According to the New York Times, FamilyTreeDNA has apologized to consumers for failing to disclose that it was sharing DNA data with the FBI.
FamilyTreeDNA Data Disclosure
Turns out FamilyTreeDNA, one of the US’s biggest at-home genetic testing companies, was sharing its DNA data with federal investigators. The intention was honest; it was trying to help catch serious criminals.
The move has been branded hypocritical with many users feeling their privacy has been breached.
Of all the DNA testing companies, FamilyTreeDNA has marketed itself as a huge advocate of consumer privacy. Protective of its data, it has refused to sell information to third parties. Unfortunately, the same cannot be said for other genealogy sites.
For example, 23andMe, reportedly, gave major pharma brand GlaxoSmithKline access to its customer database for drug targeting.
On Thursday, FamilyTreeDNA confirmed that it had voluntarily agreed to hand over intelligence from its database to the FBI in 2018. The crime-stopping agency was also given access to more than 2 million records and DNA samples. The FBI was using the information to help identify suspects and victims of unsolved rapes and murders.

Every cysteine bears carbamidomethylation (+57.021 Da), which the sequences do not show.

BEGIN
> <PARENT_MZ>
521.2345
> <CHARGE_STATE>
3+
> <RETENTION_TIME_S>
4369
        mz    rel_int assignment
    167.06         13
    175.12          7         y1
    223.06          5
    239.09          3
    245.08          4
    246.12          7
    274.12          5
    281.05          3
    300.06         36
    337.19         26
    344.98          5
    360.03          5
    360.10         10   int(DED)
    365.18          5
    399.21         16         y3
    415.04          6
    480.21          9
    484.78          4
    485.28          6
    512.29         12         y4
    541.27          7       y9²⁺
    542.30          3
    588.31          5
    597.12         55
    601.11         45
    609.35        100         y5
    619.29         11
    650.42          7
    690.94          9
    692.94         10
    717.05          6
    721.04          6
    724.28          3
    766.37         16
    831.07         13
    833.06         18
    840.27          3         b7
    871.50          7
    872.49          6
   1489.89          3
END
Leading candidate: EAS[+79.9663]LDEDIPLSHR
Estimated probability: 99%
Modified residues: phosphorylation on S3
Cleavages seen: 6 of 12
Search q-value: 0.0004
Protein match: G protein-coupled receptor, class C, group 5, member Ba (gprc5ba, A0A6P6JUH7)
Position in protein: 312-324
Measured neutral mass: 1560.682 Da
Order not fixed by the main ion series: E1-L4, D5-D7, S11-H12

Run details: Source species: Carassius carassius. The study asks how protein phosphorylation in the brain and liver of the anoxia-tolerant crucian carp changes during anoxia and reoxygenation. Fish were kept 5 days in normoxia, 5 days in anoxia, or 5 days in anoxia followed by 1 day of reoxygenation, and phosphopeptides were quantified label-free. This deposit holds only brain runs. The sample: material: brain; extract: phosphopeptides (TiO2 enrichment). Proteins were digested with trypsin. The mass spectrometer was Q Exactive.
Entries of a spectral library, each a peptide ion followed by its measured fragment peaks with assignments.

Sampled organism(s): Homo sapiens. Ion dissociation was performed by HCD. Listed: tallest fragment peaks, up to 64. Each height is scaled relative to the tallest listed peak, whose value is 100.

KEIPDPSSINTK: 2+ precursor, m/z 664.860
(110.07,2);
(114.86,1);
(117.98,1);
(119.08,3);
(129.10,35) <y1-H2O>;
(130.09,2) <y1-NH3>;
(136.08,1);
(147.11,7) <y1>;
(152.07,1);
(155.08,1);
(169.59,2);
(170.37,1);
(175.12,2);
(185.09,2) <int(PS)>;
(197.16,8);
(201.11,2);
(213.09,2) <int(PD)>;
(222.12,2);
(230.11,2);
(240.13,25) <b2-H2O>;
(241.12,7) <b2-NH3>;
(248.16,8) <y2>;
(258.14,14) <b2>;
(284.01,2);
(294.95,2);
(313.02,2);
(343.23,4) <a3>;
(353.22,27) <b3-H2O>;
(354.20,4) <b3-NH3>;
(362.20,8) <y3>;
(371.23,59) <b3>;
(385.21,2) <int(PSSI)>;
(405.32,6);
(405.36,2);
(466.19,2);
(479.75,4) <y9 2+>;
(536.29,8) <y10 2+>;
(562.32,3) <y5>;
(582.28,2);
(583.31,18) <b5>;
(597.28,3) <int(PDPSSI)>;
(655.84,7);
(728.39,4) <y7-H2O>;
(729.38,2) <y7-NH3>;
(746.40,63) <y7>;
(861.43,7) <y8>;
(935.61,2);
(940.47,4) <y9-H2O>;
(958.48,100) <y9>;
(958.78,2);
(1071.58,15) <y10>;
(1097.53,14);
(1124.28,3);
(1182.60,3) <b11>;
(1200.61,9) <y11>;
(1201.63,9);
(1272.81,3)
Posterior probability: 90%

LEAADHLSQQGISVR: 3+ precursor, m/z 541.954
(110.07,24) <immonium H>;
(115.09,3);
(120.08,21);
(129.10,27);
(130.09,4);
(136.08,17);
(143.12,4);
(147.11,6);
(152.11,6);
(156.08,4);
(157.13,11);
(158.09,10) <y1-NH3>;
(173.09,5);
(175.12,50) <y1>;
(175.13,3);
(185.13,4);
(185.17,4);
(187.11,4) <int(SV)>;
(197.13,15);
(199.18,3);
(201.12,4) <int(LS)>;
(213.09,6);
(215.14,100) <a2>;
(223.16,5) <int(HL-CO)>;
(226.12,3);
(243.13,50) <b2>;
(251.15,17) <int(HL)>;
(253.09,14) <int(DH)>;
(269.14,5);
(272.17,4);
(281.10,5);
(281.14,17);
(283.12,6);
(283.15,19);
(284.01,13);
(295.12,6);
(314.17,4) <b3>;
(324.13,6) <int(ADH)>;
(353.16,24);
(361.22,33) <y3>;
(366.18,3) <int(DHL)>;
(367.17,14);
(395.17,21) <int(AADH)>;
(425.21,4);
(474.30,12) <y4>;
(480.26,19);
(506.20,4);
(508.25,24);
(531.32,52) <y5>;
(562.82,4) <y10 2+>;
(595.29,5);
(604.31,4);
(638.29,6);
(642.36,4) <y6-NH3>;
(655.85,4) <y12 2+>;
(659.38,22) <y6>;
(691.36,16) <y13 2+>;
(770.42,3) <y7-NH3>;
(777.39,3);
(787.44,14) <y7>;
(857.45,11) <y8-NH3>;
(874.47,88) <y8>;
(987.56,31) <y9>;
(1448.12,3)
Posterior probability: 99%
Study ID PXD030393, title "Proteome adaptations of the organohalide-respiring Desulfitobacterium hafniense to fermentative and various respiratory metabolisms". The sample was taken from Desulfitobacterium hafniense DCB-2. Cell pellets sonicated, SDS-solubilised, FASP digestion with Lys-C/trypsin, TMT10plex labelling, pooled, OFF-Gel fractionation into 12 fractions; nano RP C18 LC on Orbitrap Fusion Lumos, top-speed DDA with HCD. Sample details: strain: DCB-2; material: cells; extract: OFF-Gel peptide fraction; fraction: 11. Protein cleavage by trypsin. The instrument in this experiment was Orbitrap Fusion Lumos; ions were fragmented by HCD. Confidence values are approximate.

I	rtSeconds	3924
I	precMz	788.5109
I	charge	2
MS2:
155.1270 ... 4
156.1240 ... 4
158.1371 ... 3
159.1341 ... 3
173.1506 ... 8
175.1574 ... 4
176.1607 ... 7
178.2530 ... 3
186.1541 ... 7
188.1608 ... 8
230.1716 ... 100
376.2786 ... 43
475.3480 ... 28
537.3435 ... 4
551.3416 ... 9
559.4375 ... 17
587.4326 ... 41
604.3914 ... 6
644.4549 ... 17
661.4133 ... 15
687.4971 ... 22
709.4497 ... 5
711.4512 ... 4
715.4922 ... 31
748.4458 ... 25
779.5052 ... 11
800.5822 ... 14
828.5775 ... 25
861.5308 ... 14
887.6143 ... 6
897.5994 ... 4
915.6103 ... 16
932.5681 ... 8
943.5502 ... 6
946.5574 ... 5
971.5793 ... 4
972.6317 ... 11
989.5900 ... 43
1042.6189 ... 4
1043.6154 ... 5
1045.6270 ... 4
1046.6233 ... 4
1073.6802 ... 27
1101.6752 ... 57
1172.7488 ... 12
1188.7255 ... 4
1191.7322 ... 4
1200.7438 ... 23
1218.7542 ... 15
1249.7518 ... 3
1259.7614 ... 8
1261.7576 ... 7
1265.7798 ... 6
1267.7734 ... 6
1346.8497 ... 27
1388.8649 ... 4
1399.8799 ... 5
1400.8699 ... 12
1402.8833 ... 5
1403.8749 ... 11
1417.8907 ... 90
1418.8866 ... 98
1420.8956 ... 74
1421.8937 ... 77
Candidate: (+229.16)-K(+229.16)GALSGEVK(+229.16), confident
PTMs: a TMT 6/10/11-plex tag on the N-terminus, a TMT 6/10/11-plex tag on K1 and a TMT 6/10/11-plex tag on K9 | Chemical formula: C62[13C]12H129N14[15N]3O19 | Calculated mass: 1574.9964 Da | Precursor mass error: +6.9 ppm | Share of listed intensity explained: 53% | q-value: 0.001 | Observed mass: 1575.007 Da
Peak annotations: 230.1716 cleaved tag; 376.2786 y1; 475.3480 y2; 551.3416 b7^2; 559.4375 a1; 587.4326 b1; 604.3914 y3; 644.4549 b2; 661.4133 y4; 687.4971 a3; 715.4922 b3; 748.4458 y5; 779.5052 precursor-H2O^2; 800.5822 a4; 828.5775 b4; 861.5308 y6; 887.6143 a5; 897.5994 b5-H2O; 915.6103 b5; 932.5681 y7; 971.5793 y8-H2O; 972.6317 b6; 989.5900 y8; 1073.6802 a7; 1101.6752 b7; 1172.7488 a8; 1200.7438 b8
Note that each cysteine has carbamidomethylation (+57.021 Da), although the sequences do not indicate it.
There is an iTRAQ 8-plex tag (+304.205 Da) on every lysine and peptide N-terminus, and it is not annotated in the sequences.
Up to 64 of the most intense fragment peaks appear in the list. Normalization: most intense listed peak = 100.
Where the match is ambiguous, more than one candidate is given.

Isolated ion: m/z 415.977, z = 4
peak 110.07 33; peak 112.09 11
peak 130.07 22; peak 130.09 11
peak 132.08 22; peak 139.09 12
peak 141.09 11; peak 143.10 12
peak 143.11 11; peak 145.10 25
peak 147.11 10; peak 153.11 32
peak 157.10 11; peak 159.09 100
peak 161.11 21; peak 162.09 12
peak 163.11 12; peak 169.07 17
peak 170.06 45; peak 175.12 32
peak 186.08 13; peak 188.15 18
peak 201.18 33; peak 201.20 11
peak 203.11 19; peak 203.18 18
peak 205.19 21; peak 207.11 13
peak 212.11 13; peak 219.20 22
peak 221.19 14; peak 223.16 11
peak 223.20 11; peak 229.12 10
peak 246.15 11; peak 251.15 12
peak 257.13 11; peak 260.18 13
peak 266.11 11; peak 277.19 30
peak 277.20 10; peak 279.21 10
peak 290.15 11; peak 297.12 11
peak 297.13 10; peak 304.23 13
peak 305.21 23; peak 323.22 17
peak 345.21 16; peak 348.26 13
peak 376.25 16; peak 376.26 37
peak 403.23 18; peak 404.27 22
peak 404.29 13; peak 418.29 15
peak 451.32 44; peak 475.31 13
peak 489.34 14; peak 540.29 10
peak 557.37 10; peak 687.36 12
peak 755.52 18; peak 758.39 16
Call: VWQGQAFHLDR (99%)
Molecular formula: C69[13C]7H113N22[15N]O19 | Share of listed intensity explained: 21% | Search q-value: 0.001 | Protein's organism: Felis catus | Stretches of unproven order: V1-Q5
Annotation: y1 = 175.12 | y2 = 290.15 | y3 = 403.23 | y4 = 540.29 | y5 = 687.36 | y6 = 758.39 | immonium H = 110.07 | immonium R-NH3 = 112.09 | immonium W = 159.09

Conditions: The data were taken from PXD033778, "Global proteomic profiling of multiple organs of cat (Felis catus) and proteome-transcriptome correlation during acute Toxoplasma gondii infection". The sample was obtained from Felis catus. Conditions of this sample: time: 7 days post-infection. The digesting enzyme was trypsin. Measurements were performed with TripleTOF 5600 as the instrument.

Unfortunately, the company never disclosed the agreement to its users. Now, among the backlash and privacy concerns, lies an ethical dilemma; should investigators be allowed to use private DNA data to help solve crimes?
Sites such as FamilyTreeDNA have grown popular in recent years as a tool to find out about family lineage, possible relatives, and unknown heritage. As they grow in popularity, so does the concern for such vulnerable consumer data, which is entrusted upon the companies offering the tests.
In this case, it seems the intent behind sharing the data to the FBI wasn’t malicious, and company president Bennet Greenspan wanted to reiterate the good intention in working with the FBI:
“I am genuinely sorry for not having handled our communications with you as we should have […] We’ve received an incredible amount of support from those of you who believe this is an opportunity for honest, law-abiding citizens to help catch bad guys and bring closure to devastated families.”
What do you think? Should the FBI be given access to DNA data?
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